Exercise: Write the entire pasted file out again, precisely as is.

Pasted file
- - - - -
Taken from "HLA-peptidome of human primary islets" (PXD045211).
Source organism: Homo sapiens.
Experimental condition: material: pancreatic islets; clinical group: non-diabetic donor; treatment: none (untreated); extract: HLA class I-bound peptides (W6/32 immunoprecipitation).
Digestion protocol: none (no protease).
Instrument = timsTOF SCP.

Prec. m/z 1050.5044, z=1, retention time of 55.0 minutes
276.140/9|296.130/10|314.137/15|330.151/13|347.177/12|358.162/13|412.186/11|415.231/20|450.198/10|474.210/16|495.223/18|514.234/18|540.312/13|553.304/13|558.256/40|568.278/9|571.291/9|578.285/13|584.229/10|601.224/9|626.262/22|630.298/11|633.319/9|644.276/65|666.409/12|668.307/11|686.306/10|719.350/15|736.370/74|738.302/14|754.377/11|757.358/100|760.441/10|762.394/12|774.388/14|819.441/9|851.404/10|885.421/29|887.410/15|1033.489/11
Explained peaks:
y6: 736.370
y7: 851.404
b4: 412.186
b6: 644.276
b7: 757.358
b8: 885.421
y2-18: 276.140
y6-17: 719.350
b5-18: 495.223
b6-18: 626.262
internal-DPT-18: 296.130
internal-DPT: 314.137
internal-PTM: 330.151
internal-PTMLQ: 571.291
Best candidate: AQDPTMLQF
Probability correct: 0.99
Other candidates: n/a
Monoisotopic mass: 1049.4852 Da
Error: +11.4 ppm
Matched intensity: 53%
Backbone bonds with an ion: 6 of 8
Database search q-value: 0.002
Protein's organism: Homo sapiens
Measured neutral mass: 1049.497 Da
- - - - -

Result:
Taken from "HLA-peptidome of human primary islets" (PXD045211).
Source organism: Homo sapiens.
Experimental condition: material: pancreatic islets; clinical group: non-diabetic donor; treatment: none (untreated); extract: HLA class I-bound peptides (W6/32 immunoprecipitation).
Digestion protocol: none (no protease).
Instrument = timsTOF SCP.

Prec. m/z 1050.5044, z=1, retention time of 55.0 minutes
276.140/9|296.130/10|314.137/15|330.151/13|347.177/12|358.162/13|412.186/11|415.231/20|450.198/10|474.210/16|495.223/18|514.234/18|540.312/13|553.304/13|558.256/40|568.278/9|571.291/9|578.285/13|584.229/10|601.224/9|626.262/22|630.298/11|633.319/9|644.276/65|666.409/12|668.307/11|686.306/10|719.350/15|736.370/74|738.302/14|754.377/11|757.358/100|760.441/10|762.394/12|774.388/14|819.441/9|851.404/10|885.421/29|887.410/15|1033.489/11
Explained peaks:
y6: 736.370
y7: 851.404
b4: 412.186
b6: 644.276
b7: 757.358
b8: 885.421
y2-18: 276.140
y6-17: 719.350
b5-18: 495.223
b6-18: 626.262
internal-DPT-18: 296.130
internal-DPT: 314.137
internal-PTM: 330.151
internal-PTMLQ: 571.291
Best candidate: AQDPTMLQF
Probability correct: 0.99
Other candidates: n/a
Monoisotopic mass: 1049.4852 Da
Error: +11.4 ppm
Matched intensity: 53%
Backbone bonds with an ion: 6 of 8
Database search q-value: 0.002
Protein's organism: Homo sapiens
Measured neutral mass: 1049.497 Da